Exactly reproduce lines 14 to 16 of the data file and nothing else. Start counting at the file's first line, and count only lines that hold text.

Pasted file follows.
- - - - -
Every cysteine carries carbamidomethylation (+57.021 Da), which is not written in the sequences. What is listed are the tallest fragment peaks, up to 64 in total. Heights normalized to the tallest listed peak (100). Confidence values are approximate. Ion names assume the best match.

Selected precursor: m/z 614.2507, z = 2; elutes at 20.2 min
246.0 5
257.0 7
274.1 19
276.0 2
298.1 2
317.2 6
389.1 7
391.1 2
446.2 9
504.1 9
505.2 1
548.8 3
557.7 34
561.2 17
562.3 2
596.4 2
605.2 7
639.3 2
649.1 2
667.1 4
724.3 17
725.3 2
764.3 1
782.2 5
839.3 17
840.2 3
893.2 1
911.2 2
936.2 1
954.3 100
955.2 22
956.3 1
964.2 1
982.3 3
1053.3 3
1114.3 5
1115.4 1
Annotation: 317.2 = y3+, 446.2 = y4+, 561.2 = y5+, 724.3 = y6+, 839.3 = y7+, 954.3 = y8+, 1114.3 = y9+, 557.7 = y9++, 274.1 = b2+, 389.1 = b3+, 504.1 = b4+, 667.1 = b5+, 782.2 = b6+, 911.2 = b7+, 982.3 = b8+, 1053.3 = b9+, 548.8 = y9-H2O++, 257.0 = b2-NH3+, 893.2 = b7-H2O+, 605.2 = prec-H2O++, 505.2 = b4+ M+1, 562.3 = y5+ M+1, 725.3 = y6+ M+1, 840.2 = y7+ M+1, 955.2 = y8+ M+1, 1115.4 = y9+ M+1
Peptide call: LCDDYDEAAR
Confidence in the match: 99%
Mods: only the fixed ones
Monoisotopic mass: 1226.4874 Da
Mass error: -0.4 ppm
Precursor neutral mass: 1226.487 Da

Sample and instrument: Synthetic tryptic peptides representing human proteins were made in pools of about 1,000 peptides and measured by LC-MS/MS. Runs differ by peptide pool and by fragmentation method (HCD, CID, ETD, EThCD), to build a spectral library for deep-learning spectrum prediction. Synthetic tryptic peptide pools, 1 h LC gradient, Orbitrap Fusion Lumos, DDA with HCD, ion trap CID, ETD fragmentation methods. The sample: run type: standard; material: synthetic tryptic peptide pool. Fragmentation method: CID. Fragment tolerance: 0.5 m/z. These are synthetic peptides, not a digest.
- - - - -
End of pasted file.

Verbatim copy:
548.8 3
557.7 34
561.2 17